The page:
Advance care planning involves thinking and talking about what is important to you as you age, including your goals, values and preferences. If you wish, this can include creating an advance care plan as a way to record your wishes in terms of current and future medical care.
Advance care planning is:
...what is important to you, what do you want as you approach the end of your life, what are your values and beliefs, what matters to you.
...the important people in your life and with your healthcare team about what matters to you and how you want to live the rest of your life.
...how you can achieve what matters to you and sharing that plan so we can all work together to help you achieve what you want.
(HQSC, NZ, 2018)
Why is advance care planning important?
60% of people say that making sure their family is not burdened by tough decisions is “extremely important”, however 56% have not communicated their end-of-life wishes.
Source: Survey of Californians by the California HealthCare Foundation (2012)
One conversation can make all the difference
“Advance care planning (ACP) is a process of discussion and shared planning for future health care. It is focused on the individual and involves both the person and the health care professionals responsible for their care. It may also involve the person’s family/whanau and/or carers if that is the person’s wish. The planning process assists the individual to identify their personal beliefs and values and incorporate them into plans for their future health care.” Ministry of Health 2011.
Advance care planning is an ongoing process that assists you in preparing for a sudden unexpected illness, from which you expect to recover, as well as thinking and talking about what your wishes are for end of life care with family/whanau.
Advance care planning is a voluntary process, the pace and content of the conversations is determined by you. An important part of advance care planning is making sure you have enough information in a way you can understand it, so that you can more effectively participate in medical decision making processes now and in the future.
An online module for everyone working in health care and any other interested people.
ACP Cooperative, NZ
An advance care plan
After a number of conversations about advance care planning, you may wish to write key decisions or thoughts down so everyone is clear about what you want in different situations. This can be very helpful as we can all face times when either something sudden happens or we become very unwell and may not be able to express this for yourself.
An advance care plan, is therefore, the talking about and writing down of wishes, preferences, values and goals relevant to all your current and future medical care.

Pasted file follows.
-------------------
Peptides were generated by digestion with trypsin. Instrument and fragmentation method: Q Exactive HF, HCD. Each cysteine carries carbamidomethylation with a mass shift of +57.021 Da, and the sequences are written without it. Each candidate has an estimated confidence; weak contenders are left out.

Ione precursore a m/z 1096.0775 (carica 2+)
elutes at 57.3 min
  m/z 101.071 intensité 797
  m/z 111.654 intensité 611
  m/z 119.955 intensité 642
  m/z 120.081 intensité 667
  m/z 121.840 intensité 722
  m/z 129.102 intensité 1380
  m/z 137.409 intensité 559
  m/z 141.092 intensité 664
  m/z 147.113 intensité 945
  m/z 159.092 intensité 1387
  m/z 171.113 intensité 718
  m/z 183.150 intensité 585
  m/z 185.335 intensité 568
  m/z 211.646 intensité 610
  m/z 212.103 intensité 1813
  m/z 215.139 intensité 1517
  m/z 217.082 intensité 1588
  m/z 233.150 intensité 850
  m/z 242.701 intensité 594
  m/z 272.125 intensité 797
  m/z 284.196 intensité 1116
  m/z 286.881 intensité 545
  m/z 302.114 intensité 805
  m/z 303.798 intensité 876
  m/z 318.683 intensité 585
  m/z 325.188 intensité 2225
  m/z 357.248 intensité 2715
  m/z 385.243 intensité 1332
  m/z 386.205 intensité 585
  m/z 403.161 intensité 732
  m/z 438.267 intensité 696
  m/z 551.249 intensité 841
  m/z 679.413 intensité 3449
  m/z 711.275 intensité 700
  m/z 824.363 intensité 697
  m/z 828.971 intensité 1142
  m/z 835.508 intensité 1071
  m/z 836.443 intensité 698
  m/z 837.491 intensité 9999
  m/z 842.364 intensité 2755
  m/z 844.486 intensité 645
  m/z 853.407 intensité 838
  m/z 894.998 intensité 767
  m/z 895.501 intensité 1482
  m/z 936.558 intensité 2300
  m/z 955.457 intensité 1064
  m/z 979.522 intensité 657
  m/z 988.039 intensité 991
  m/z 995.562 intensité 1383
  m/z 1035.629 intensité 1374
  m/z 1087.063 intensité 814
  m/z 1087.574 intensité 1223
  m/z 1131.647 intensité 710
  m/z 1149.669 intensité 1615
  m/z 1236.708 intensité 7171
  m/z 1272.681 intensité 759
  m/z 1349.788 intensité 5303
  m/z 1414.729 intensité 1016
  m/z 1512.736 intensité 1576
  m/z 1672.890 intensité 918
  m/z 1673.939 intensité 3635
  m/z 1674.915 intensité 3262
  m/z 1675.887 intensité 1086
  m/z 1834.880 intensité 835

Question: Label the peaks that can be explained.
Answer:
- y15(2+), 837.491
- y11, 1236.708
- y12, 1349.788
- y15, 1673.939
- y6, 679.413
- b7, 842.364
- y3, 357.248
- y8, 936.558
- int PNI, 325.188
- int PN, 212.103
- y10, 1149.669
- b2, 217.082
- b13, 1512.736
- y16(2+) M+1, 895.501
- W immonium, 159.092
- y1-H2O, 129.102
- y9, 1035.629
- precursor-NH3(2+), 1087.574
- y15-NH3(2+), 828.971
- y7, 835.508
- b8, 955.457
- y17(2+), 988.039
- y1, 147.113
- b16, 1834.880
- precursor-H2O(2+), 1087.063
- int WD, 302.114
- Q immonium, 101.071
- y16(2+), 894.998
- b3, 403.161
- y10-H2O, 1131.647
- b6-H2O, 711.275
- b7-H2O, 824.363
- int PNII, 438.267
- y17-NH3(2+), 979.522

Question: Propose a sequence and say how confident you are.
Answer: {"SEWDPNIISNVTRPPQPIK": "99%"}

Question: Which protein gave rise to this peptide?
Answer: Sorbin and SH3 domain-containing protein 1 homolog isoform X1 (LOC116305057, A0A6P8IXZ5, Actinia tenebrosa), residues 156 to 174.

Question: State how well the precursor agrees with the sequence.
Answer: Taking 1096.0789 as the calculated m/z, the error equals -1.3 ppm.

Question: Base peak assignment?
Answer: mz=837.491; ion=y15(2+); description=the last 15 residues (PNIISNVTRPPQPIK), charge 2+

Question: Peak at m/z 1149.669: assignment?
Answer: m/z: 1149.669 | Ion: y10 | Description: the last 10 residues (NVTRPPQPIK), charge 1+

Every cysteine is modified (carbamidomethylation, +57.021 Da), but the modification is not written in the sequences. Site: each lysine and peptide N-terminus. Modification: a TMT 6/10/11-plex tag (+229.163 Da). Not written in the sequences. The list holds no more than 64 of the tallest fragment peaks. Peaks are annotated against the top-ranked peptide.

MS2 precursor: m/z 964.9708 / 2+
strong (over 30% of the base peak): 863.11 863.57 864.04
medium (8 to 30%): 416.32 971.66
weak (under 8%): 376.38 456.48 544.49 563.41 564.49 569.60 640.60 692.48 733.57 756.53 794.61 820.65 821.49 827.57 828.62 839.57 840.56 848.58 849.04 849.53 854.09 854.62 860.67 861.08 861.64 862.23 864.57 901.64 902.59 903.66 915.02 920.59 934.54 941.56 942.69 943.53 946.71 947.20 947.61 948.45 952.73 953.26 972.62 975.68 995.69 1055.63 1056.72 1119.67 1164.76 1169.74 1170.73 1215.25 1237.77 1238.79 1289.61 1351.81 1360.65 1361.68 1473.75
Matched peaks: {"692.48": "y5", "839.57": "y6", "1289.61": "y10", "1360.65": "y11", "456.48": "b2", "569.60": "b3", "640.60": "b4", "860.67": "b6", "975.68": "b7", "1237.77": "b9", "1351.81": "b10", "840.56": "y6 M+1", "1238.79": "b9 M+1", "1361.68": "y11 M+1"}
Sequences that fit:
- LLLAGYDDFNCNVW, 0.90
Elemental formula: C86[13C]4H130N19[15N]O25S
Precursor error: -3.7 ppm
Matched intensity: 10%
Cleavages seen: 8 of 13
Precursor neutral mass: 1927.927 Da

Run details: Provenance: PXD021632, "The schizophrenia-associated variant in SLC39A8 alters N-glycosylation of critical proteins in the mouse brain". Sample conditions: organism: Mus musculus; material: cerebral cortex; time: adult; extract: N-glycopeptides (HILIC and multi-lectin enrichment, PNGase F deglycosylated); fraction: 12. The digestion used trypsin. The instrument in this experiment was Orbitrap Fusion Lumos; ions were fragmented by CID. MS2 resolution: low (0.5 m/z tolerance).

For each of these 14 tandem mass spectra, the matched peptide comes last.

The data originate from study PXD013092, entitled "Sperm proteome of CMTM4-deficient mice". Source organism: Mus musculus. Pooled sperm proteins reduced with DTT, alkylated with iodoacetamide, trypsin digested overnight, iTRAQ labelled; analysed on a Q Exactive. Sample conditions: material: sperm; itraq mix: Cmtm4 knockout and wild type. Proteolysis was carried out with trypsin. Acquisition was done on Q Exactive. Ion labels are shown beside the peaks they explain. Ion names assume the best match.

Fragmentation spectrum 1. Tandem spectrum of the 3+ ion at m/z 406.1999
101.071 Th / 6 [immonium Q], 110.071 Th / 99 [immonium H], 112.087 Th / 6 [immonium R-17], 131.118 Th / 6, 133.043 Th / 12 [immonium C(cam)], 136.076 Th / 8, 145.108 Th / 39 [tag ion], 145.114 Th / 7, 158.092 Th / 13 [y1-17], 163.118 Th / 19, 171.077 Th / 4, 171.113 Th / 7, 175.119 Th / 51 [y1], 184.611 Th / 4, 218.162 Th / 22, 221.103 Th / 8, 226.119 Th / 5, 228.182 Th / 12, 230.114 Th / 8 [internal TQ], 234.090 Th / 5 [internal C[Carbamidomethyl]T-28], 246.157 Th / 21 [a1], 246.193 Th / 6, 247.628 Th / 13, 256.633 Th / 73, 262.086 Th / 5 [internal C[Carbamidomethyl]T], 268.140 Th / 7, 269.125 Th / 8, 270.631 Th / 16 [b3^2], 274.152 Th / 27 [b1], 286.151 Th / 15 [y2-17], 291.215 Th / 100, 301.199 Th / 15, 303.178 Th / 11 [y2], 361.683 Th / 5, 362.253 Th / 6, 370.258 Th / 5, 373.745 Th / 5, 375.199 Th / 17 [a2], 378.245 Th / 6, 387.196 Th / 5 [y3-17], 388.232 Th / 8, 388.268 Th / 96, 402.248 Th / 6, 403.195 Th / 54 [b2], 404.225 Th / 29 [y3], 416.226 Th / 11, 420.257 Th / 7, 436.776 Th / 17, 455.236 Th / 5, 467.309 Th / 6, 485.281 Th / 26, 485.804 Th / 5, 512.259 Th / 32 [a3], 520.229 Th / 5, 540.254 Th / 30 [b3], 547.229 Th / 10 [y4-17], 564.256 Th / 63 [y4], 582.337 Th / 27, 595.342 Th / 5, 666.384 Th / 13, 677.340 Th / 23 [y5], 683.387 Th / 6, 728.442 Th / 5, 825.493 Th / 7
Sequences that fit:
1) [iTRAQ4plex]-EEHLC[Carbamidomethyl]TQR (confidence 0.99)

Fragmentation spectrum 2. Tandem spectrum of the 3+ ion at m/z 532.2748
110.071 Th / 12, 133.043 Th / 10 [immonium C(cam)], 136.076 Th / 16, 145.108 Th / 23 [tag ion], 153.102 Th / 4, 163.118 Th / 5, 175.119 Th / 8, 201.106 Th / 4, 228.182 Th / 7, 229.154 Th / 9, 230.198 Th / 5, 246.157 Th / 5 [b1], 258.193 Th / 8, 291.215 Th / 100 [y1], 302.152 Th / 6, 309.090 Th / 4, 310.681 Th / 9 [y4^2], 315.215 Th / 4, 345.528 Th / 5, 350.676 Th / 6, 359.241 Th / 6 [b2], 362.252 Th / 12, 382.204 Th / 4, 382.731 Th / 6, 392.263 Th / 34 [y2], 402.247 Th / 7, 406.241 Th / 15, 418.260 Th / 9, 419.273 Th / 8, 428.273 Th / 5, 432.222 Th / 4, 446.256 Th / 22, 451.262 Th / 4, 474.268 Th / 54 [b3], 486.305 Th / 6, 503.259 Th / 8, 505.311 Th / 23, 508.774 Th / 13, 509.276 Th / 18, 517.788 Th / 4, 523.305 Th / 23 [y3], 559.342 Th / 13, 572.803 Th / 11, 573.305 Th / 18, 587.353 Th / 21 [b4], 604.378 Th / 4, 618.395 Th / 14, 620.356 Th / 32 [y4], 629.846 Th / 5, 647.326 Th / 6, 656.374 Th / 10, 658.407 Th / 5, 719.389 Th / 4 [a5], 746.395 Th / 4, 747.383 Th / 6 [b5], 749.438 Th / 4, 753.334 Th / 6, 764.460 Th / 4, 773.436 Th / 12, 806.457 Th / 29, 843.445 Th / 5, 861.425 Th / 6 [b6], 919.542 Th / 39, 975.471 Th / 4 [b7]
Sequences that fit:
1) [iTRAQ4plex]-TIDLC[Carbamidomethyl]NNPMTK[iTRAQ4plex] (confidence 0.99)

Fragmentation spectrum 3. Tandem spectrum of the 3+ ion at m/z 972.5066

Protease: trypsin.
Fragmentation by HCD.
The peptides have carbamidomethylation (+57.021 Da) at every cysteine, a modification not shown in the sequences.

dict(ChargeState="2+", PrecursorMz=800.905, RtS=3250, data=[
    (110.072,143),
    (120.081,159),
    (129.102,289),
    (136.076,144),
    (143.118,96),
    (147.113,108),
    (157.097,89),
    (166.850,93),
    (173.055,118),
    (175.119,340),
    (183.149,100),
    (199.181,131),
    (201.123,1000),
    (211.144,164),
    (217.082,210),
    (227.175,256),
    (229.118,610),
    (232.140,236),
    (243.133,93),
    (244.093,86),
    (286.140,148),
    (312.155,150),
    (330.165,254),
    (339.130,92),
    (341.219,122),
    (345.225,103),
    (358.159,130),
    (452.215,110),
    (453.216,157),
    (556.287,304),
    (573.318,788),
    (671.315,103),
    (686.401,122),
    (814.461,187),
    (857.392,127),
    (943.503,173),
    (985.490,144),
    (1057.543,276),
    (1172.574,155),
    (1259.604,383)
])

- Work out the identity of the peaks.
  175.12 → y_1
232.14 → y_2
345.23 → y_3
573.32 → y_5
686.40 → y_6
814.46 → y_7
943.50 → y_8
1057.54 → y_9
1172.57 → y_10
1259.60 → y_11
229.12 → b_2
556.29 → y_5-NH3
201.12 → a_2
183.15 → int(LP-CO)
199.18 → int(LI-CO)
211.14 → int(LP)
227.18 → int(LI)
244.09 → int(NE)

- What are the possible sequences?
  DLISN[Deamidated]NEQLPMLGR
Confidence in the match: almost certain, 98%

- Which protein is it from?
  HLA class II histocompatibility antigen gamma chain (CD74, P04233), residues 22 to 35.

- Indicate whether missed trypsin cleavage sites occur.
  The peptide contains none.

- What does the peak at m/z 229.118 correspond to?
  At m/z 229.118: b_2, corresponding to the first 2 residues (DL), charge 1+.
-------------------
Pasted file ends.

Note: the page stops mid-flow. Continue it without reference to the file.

It should be written in the knowledge that it could be considered a legal document. Your advance care plan will be referred to in future if you are unable to speak for yourself. Advance care plans need to be regularly reviewed and updated as and when situations change.
Having your wishes put down in writing can save families/whanau (and healthcare teams) a lot of worry and concern if and when they have to make a decision on your behalf.
Who is it for?
Advance care planning is for everyone. Some of us want to plan for the worst-case scenario, eg, a sudden health crisis, some of us choose to plan because we have a life-threatening illness or long-term condition and some of us choose not to plan at all.
Advance care planning is often seen as a gift to loved ones, the gift of knowing what we want. The process may result in you choosing to write an advance care plan and/or an advance directive and/or to appoint an enduring power of attorney.
What is involved?
The plan is usually a series of conversations over time with both your family/whanau and your healthcare team.
- Encouraging your family/whanau and healthcare professionals to have the conversations that really matter. It's a journey of thinking, talking and planning.
- Making sure you have time and opportunity to ask the questions you would like.
- An opportunity to develop and express your preferences for end of life care based on:
- your personal views, values and beliefs
- a better understanding of your current and likely future health
- treatment and care options available.
Advance Care Planning HQSC, NZ
How do I start: 5-step ACP process for consumers HQSC, NZ
Letting Go - What should medicine do when it can't save your life? by Atul Gawande, The New Yorker, August 2, 2010
Age Concern wide range of resources including resources around Enduring Powers of Attorney
Hospice NZ Hospice NZ exists to lead the hospice movement to ensure that every New Zealander has access to quality palliative care.
Ministry of Health, NZ Guidelines for healthcare professionals